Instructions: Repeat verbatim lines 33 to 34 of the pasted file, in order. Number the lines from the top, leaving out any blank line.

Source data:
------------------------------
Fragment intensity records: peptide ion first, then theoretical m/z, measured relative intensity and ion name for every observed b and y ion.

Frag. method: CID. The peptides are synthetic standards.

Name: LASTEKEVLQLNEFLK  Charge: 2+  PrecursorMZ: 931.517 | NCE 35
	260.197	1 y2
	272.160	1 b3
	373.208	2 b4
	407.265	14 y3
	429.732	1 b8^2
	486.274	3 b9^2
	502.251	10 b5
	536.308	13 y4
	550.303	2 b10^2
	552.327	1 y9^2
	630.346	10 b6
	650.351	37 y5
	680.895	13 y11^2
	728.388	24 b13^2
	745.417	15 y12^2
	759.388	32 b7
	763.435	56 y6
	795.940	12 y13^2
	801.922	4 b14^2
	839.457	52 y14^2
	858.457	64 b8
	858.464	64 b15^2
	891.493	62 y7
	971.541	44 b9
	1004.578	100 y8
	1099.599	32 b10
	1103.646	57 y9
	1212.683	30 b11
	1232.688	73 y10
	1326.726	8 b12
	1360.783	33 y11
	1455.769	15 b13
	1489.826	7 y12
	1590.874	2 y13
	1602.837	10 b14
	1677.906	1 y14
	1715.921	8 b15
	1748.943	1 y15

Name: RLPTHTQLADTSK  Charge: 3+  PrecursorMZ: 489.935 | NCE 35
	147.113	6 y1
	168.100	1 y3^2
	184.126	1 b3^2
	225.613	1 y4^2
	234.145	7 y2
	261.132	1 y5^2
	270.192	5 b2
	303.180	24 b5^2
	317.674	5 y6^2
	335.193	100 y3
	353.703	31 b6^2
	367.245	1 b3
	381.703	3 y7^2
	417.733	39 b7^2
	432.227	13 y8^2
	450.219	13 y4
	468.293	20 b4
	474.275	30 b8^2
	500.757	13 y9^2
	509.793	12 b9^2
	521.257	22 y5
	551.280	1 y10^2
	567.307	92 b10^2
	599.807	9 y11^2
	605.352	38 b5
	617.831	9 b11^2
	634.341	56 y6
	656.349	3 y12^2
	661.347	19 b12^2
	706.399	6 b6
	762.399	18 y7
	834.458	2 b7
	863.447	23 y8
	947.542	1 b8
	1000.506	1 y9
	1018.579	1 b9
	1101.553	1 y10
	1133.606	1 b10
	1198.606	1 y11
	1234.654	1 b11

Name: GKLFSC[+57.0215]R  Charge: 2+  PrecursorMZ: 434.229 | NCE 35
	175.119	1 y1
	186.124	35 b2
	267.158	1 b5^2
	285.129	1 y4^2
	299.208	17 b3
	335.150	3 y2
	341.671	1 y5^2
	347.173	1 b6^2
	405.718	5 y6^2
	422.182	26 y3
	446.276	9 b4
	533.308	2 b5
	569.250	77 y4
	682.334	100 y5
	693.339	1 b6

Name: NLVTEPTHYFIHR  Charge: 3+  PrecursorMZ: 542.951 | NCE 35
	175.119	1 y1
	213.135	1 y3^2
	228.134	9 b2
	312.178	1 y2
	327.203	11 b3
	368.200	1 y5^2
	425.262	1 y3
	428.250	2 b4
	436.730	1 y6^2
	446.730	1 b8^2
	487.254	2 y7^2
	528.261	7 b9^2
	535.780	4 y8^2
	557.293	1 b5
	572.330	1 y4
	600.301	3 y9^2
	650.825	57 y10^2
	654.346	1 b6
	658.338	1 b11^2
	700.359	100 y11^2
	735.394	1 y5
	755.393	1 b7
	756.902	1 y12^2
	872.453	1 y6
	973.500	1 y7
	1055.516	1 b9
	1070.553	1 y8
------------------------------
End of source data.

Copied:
	1326.726	8 b12
	1360.783	33 y11